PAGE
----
The Miller Financial Group
Special Update: The Labor Market in 4 Charts

Weekly Update - May 5, 2014 

In This Issue
Markets ended another volatile week on an upbeat note after a wave of economic data showed that the economy is still on the right track. For the week, the S&P 500 gained 0.95%, the Dow grew 0.93%, and the Nasdaq gained 1.19%.[1]
One of the biggest headlines last week was the April jobs report, which showed that 288,000 new jobs were added in April, many more than economists had predicted. Even better, employment gains were widespread and represented growth in multiple sectors across the economy.[2]

The monthly jobs report garners a lot of attention. We wanted to use this week's update to dig deeper into some of the data behind employment reports to show you why jobs numbers are watched so closely.

Why do labor market reports matter?

Employment reports matter to the overall economic picture because jobs growth is an important stimulus for economic growth. Job growth is highly correlated with improvements in consumer confidence, which often presage increases in spending.[3] Since spending accounts for over two-thirds of economic activity, you can understand why analysts monitor the labor market closely.

Is the labor market actually improving?

If you've been keeping tabs on the many labor market-related headlines, you've probably heard pundits say that the labor market is showing signs of overall improvement. What does that mean, exactly?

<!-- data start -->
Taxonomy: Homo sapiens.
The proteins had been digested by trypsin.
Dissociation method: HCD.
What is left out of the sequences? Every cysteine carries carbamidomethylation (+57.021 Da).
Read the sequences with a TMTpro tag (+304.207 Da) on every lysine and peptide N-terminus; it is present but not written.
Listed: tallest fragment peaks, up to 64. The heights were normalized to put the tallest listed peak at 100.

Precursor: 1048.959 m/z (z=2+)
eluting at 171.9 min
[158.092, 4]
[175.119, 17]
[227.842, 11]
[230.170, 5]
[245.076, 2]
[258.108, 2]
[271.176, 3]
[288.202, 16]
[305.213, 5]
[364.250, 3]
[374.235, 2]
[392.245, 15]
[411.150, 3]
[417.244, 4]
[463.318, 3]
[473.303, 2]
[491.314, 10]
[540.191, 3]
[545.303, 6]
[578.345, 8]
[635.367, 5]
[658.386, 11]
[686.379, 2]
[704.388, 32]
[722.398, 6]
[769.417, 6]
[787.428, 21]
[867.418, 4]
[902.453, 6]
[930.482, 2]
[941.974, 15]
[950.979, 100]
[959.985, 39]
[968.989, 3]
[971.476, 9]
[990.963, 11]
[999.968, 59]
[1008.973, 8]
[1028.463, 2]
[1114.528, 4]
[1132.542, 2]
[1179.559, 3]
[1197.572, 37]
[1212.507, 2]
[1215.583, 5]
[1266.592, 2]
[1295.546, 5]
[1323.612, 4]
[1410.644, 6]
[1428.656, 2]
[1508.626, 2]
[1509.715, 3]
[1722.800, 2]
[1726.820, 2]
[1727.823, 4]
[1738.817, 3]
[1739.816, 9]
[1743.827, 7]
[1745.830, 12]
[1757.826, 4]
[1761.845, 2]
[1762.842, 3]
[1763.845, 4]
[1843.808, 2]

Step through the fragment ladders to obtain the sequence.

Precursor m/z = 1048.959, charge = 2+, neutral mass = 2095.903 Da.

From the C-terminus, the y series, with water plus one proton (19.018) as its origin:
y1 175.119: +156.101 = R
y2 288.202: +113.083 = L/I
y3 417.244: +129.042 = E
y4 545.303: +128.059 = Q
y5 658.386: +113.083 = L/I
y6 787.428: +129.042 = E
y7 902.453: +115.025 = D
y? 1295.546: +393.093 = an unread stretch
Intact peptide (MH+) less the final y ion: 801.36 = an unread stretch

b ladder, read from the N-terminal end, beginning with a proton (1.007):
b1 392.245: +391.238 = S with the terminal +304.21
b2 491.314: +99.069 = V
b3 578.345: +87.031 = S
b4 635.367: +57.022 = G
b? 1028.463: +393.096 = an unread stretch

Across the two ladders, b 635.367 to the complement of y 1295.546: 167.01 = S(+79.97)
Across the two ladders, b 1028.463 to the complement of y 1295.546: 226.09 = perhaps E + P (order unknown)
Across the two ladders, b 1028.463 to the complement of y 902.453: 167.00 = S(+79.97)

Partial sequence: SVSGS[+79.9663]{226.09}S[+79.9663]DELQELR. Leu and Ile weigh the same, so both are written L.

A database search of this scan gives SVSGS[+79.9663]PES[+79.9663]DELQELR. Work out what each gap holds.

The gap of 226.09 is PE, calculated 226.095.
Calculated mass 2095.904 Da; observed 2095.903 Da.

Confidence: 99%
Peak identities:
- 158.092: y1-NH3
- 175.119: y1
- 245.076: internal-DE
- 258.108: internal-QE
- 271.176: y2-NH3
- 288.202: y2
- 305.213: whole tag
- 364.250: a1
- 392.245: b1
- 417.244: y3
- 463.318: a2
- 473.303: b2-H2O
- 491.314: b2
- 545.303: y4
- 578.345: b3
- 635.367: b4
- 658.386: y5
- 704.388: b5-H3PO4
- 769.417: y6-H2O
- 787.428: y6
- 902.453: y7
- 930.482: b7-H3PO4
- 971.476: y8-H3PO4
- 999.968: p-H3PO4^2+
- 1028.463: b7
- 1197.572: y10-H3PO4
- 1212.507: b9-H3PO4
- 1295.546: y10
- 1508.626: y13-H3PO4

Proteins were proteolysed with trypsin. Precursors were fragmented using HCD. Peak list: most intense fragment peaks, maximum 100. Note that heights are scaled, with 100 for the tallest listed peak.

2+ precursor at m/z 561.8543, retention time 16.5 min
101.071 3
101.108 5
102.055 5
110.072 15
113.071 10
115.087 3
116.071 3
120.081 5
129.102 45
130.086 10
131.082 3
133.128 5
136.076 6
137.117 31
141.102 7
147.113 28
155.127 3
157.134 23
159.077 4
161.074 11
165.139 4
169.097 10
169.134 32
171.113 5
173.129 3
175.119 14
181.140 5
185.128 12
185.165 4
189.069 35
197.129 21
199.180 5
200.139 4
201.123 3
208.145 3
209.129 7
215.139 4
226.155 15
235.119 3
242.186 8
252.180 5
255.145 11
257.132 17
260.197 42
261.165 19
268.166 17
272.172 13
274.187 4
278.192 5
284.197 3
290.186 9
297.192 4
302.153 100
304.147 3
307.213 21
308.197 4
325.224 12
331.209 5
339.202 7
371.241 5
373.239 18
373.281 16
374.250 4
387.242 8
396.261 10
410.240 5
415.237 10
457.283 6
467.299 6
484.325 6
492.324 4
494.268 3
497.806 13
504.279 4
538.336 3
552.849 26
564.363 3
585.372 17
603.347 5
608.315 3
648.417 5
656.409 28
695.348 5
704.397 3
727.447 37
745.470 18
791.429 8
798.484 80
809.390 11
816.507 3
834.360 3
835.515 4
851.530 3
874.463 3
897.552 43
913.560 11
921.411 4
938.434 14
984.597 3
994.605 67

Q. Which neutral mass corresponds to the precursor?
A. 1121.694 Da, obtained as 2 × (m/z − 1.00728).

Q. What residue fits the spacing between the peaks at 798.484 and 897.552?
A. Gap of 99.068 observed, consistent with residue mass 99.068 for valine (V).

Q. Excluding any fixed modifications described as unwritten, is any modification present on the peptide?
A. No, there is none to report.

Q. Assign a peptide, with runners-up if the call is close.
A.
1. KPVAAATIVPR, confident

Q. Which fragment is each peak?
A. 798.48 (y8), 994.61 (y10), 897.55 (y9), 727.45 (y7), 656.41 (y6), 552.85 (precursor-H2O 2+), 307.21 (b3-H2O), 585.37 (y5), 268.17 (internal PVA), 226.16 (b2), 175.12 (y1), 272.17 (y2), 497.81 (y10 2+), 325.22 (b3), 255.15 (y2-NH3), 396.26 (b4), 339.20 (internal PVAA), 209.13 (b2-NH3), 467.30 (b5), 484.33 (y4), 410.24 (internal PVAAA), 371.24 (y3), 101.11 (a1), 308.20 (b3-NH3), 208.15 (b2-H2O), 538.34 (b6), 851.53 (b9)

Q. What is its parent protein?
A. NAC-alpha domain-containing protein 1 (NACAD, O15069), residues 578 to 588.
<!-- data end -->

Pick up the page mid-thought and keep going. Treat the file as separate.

Let's look at some data. One of the most important short-term indicators of labor market health is the weekly initial claims for unemployment, which captures new applications for unemployment benefits. You can see in the chart below that the 4-week moving average of initial claims (a much less volatile measure than weekly claims) has been steadily declining since the recession peak in 2009. While the data is volatile and 'noisy,' the long-term trend shows significant improvement.

Another important indicator is the number of voluntary separations, which tracks workers' willingness and ability to leave their jobs. Generally, this happens when folks find a better job, so it's a good signal of improvements in the quality and quantity of jobs available.
This chart shows that the number of monthly quits has been on a general upward trend since early 2009.

However, the picture isn't completely rosy. Much of the fall in the employment numbers released last week can be attributed to the more than 800,000 Americans who dropped out of the labor force in April.